SI: You always wonder about chefs who have reached a certain point in their careers who spend less and less time in the kitchen. You’re running around your empire: don’t you miss the kitchen? At what point do you want to go back?
GA: You miss it. I’ve been cooking at home a lot. I think I’ve destroyed my Viking range.
SI: Then you need a restaurant, I guess.
GA: I do. It’s fun to cook at home, but it’s more like recipe testing — as the 6 people who follow me on Twitter can attest. Now I’m looking forward to getting back in touch with L.A. diners — it was always great to be in the kitchen and on the floor at 8oz. — 8oz. is something that I’m very proud of… and making the personal connection with friends and guests that filled the restaurant every night is what it is all about. We built an open kitchen at Post & Beam for that very reason.
SI: But you’re not going to open another 8oz. here? Other than the one at LAX.
GA: Not on Melrose, I’ll tell you that much. There are still a few that are in the works, but my focus is on this. I still crave a great burger.
SI: Will you have a burger on the menu on the new place?
GA: No, not at the moment. I say that now… But then I say that I won’t put things on menus, and then learn otherwise. I’m still playing with the menu.
SI: It sounds like what you started doing in the first place. Farm-to-table.
GA: Exactly. And that’s what I have been doing. Getting out to some interesting farms. I’ve been dying to get out there, but when you’re caught up in everything, it’s hard to focus and do those things that you really want to do that mean a lot to you. Post & Beam is definitely allowing me to do that and then some, which I hope will be evident in the overall experience.
The restaurant and the menu celebrates locality, from the growers and purveyors, to Los Angeles — the people and the food, and California in style and cuisine. It’s seasonal ingredient-driven, open hearth cooking, with a focus on sustainability, whole animal utilization, definitely — no Fear Factor approach — it just needs to make sense.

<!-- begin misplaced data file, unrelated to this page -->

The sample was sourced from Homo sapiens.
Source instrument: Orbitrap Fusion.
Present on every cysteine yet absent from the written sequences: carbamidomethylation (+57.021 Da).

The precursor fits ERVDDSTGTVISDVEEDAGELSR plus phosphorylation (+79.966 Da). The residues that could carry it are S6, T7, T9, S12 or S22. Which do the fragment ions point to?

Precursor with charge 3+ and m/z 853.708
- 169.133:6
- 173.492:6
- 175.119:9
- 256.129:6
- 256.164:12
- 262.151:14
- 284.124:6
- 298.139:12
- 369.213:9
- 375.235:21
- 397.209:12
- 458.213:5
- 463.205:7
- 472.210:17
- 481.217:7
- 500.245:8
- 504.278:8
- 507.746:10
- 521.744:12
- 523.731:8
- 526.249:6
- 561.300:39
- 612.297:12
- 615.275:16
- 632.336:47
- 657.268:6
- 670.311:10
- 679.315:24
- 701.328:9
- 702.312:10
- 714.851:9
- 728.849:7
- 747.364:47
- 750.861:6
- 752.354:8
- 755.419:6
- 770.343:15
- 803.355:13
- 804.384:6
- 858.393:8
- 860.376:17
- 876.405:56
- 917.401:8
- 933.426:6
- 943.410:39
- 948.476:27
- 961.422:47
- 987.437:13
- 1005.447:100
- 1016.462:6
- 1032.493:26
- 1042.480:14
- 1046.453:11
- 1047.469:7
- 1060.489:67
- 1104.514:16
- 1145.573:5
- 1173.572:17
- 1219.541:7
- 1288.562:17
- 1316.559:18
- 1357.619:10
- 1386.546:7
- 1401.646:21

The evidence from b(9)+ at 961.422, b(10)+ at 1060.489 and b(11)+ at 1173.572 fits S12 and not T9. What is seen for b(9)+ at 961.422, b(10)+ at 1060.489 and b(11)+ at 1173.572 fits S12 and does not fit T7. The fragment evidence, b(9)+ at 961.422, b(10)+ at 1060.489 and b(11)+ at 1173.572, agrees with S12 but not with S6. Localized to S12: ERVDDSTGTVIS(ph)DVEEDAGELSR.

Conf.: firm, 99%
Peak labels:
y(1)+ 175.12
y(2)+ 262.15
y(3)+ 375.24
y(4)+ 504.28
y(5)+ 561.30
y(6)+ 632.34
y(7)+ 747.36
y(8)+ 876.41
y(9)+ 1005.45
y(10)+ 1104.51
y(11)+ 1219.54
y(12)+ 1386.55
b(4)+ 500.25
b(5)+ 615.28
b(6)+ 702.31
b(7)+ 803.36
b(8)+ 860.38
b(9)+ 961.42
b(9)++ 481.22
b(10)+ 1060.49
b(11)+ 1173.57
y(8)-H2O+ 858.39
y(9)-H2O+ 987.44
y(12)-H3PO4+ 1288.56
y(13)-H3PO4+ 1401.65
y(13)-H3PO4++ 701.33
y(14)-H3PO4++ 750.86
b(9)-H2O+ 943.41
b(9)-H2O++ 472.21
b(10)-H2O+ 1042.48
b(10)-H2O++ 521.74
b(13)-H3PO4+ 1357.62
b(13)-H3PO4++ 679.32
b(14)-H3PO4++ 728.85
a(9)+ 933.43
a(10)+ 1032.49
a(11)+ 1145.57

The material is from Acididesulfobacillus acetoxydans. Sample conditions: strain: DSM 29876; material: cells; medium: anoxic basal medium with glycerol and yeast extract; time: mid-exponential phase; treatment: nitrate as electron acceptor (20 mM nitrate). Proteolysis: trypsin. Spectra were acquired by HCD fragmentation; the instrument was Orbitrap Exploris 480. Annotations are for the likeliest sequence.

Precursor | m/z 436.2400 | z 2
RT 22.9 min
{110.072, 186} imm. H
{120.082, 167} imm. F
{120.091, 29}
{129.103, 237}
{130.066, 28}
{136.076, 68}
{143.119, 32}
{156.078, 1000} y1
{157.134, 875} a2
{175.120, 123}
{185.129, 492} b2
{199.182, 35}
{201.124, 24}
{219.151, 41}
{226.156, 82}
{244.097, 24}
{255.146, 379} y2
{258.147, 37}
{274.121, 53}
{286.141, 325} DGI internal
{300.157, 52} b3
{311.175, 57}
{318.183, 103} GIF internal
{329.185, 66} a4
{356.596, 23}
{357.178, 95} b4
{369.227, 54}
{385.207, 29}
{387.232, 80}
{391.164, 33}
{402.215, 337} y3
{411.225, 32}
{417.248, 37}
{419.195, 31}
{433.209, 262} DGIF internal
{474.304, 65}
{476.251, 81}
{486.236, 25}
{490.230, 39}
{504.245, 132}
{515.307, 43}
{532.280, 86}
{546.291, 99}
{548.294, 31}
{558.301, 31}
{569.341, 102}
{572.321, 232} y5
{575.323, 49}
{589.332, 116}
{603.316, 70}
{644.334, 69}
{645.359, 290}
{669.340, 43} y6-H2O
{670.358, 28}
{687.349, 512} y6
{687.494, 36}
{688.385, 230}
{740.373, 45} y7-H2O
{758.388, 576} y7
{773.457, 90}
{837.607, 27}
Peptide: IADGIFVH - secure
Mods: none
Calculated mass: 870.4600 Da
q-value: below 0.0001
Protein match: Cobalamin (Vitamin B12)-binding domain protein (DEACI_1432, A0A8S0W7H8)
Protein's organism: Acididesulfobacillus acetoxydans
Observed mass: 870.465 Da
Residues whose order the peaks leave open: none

I can’t complain. If anything it’s been a fun ride and I’ve met some great people.
GA: That was a couple years ago. That was really interesting, to say the least. It was a great time. I was on a radio show and she’s going through my book and she became obsessed with the grilled cheese and kind of snowballed from there. Two days later I was sitting on the stage with Oprah. The whole thing was so surreal. We made it and then we flew out to Chicago and I made a couple sandwiches. All my sisters and my mom flew out with me; they were ridiculously excited. They freaked out. It was just nuts. So much fun.
SI: So how long ago did you find the Baldwin Hills location? You’ve been under the radar.
GA: Brad showed me the property a long time ago, maybe a year and a half ago. We signed the lease maybe 8 months ago. We’ve stayed under the radar. I’m not hiding anything. I drive an old convertible. But who’s cruising around Baldwin Hills, you know what I mean? There’s no need for a lot of hoopla.